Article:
KEEPER: Now This is a Conference You Can Count on to Give the Correct Message about the True Harms of Porn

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For a list of upcoming “Ignite the Light” conferences or to contact Morality in Media/Porn Harms to schedule a conference in your area, click HERE. It’s time to share the truth, the REAL truth about pornography!

Harms of pornography discussed, hope offered

Panels of national experts are shown at the question-answer session of the “Ignite the Light in a World Darkened by Pornography” conference held at the University of Saint Francis on Oct. 5. The conference was the first such diocesan-level conference offered. From left are Patrick Trueman, president and CEO of Morality in Media; Ryan Foley, vice president of business development of Covenant Eyes, which offers support for families to protect them from Internet pornography; and Jeannie and Bruce Hannemann, cofounders of RECLAiM and Elizabeth Ministries.

FORT WAYNE — Nationally recognized experts and Bishop Kevin C. Rhoades spoke about the harms of pornography, how to protect oneself and one’s family, and regain sexual integrity at a diocesan conference on Saturday, Oct. 5.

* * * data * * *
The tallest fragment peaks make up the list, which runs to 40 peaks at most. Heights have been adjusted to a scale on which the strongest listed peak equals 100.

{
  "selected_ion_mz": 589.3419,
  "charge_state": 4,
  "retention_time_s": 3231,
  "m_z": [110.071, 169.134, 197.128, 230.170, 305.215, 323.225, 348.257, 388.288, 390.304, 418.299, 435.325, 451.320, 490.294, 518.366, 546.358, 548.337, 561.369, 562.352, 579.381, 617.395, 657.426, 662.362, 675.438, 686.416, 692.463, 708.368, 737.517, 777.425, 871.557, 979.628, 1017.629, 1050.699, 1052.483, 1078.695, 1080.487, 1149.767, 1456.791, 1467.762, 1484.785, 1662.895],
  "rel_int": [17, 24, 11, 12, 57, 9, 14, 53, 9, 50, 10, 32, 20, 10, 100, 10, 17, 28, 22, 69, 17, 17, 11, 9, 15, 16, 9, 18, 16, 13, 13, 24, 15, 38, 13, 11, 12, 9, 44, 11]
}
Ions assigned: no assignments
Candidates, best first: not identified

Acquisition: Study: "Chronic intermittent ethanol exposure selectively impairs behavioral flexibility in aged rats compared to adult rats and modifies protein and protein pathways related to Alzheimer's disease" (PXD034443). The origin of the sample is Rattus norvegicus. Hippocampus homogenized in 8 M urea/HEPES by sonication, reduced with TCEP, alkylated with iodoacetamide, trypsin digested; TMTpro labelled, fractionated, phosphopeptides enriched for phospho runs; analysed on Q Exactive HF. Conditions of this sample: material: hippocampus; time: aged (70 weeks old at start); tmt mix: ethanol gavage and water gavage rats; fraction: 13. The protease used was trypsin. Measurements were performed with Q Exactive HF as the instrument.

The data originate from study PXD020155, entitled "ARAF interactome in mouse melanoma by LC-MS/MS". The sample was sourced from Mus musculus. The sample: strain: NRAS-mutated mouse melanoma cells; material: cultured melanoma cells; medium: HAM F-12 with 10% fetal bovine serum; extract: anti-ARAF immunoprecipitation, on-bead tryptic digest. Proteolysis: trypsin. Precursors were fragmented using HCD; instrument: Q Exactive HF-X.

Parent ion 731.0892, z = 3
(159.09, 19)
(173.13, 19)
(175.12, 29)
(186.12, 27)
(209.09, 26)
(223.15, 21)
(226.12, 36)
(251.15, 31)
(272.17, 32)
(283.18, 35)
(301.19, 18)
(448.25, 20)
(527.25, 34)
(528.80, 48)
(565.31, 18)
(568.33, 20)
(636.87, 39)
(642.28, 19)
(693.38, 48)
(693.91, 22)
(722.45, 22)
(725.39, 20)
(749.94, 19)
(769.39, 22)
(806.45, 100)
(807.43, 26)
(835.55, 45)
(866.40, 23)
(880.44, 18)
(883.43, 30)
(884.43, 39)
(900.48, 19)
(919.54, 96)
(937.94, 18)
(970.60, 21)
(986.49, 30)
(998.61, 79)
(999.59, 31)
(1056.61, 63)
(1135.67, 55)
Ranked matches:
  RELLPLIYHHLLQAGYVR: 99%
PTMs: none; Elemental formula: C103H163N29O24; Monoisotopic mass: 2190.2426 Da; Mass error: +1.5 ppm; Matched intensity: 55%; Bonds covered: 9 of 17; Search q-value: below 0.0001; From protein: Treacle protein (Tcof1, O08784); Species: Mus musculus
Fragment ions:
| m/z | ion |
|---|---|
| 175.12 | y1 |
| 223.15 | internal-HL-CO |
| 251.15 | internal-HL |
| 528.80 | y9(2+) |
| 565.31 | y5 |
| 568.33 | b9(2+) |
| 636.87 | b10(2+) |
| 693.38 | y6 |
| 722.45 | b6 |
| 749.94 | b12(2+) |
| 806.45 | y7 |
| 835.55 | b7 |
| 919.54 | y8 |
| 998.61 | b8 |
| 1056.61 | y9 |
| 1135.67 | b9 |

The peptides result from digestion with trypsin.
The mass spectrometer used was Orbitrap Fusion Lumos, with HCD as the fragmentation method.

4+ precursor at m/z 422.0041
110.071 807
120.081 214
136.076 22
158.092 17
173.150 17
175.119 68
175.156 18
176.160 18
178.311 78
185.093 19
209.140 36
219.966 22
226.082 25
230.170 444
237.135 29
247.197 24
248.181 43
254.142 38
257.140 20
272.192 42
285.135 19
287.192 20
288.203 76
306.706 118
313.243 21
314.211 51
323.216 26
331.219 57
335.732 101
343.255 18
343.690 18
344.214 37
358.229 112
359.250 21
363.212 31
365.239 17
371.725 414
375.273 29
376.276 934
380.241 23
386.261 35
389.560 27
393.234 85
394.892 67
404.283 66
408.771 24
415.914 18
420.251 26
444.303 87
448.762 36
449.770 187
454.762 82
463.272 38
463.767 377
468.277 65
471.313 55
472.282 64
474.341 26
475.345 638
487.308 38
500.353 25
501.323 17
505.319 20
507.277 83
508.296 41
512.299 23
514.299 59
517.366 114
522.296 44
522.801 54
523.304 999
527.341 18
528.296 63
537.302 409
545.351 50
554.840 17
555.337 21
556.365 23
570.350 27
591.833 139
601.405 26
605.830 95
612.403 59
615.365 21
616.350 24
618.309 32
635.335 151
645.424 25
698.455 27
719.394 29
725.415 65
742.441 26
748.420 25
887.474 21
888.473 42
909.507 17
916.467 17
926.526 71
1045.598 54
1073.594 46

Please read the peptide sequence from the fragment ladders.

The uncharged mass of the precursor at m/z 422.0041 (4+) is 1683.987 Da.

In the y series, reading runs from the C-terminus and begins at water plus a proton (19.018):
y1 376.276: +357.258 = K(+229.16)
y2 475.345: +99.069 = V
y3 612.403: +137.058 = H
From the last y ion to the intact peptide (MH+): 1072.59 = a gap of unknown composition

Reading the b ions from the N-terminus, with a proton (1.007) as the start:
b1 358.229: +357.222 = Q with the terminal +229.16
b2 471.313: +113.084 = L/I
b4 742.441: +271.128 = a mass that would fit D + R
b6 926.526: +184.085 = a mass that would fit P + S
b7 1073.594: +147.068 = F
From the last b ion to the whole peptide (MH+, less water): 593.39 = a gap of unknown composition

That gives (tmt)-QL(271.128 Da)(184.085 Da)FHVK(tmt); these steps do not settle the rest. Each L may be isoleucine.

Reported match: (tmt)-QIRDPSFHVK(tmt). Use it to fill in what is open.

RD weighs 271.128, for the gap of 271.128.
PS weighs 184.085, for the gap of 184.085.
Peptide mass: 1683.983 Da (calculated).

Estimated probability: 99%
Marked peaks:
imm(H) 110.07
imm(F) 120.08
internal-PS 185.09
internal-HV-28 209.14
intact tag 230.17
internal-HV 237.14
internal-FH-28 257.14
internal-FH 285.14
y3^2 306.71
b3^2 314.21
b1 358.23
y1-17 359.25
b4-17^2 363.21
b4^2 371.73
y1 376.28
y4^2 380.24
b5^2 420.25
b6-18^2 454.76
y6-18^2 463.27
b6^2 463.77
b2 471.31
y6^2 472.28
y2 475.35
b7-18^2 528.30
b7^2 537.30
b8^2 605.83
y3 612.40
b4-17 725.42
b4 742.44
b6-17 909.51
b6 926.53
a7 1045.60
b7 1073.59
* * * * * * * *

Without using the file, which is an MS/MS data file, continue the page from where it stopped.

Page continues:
The Diocese of Fort Wayne-South Bend collaborated with Morality in Media and a national Catholic apostolate, Reclaim Sexual Health, in hosting the anti-pornography conference titled, “Ignite the Light in a World Darkened by Pornography,” at the University of Saint Francis, North Campus Auditorium. Our Sunday Visitor provided a grant for the conference.

Patrick Trueman, president of Morality in the Media, spoke about how pornography is now “overwhelming Catholic men.” Pornography is on computers, smartphones, and cable or satellite TV. It’s common in hotels and even in many retail stores and gas stations. For many men — and, increasingly, women — it is part of their daily lives.

Church teaching on the subject is clear. The Catechism of the Catholic Church states: “Pornography … offends against chastity because it perverts the conjugal act, the intimate giving of spouses to each other. It does grave injury to the dignity of its participants (actors, vendors, the public), since each one becomes an object of base pleasure and illicit profit for others.” (No. 2354)

“Addiction to pornography is now commonplace among adults and is even a growing problem for children and teenagers,” Trueman reported. He offered alarming statistics: 79 percent of unwanted exposure to pornography happens in the home; 93 percent of children 12-17 have been exposed and the largest consumers of Internet pornography are ages 12-17; 80 percent of 8-16 year olds viewed pornography online while doing homework.